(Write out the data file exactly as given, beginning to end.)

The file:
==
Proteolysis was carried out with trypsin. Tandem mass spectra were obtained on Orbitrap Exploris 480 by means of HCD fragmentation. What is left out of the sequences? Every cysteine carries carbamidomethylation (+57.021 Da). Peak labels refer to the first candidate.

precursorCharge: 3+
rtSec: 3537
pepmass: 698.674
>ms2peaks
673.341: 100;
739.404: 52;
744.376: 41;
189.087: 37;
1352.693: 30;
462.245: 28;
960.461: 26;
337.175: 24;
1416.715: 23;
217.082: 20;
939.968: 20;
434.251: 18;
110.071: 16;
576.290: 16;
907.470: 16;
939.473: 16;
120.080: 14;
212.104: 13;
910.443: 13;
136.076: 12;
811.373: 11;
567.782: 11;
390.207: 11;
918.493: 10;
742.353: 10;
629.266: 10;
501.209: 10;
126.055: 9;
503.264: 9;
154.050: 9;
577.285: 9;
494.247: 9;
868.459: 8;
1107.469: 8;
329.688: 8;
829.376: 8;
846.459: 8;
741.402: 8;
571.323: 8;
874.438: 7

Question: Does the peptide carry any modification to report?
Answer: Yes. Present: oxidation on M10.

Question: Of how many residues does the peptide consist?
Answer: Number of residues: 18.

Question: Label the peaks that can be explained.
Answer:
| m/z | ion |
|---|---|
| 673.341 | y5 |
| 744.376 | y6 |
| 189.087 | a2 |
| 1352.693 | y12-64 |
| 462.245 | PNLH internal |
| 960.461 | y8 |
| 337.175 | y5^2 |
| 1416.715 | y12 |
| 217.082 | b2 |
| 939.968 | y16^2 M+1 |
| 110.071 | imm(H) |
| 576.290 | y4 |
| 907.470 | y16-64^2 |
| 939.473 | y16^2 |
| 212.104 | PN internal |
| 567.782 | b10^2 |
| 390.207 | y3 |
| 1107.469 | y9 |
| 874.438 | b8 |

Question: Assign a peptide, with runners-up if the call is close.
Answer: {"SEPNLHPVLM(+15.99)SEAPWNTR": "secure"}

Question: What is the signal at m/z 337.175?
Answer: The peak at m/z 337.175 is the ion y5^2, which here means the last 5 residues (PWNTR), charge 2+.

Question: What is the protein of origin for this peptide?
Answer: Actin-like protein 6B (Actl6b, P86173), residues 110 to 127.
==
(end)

Proteolysis was carried out with trypsin. Tandem mass spectra were obtained on Orbitrap Exploris 480 by means of HCD fragmentation. What is left out of the sequences? Every cysteine carries carbamidomethylation (+57.021 Da). Peak labels refer to the first candidate.

precursorCharge: 3+
rtSec: 3537
pepmass: 698.674
>ms2peaks
673.341: 100;
739.404: 52;
744.376: 41;
189.087: 37;
1352.693: 30;
462.245: 28;
960.461: 26;
337.175: 24;
1416.715: 23;
217.082: 20;
939.968: 20;
434.251: 18;
110.071: 16;
576.290: 16;
907.470: 16;
939.473: 16;
120.080: 14;
212.104: 13;
910.443: 13;
136.076: 12;
811.373: 11;
567.782: 11;
390.207: 11;
918.493: 10;
742.353: 10;
629.266: 10;
501.209: 10;
126.055: 9;
503.264: 9;
154.050: 9;
577.285: 9;
494.247: 9;
868.459: 8;
1107.469: 8;
329.688: 8;
829.376: 8;
846.459: 8;
741.402: 8;
571.323: 8;
874.438: 7

Question: Does the peptide carry any modification to report?
Answer: Yes. Present: oxidation on M10.

Question: Of how many residues does the peptide consist?
Answer: Number of residues: 18.

Question: Label the peaks that can be explained.
Answer:
| m/z | ion |
|---|---|
| 673.341 | y5 |
| 744.376 | y6 |
| 189.087 | a2 |
| 1352.693 | y12-64 |
| 462.245 | PNLH internal |
| 960.461 | y8 |
| 337.175 | y5^2 |
| 1416.715 | y12 |
| 217.082 | b2 |
| 939.968 | y16^2 M+1 |
| 110.071 | imm(H) |
| 576.290 | y4 |
| 907.470 | y16-64^2 |
| 939.473 | y16^2 |
| 212.104 | PN internal |
| 567.782 | b10^2 |
| 390.207 | y3 |
| 1107.469 | y9 |
| 874.438 | b8 |

Question: Assign a peptide, with runners-up if the call is close.
Answer: {"SEPNLHPVLM(+15.99)SEAPWNTR": "secure"}

Question: What is the signal at m/z 337.175?
Answer: The peak at m/z 337.175 is the ion y5^2, which here means the last 5 residues (PWNTR), charge 2+.

Question: What is the protein of origin for this peptide?
Answer: Actin-like protein 6B (Actl6b, P86173), residues 110 to 127.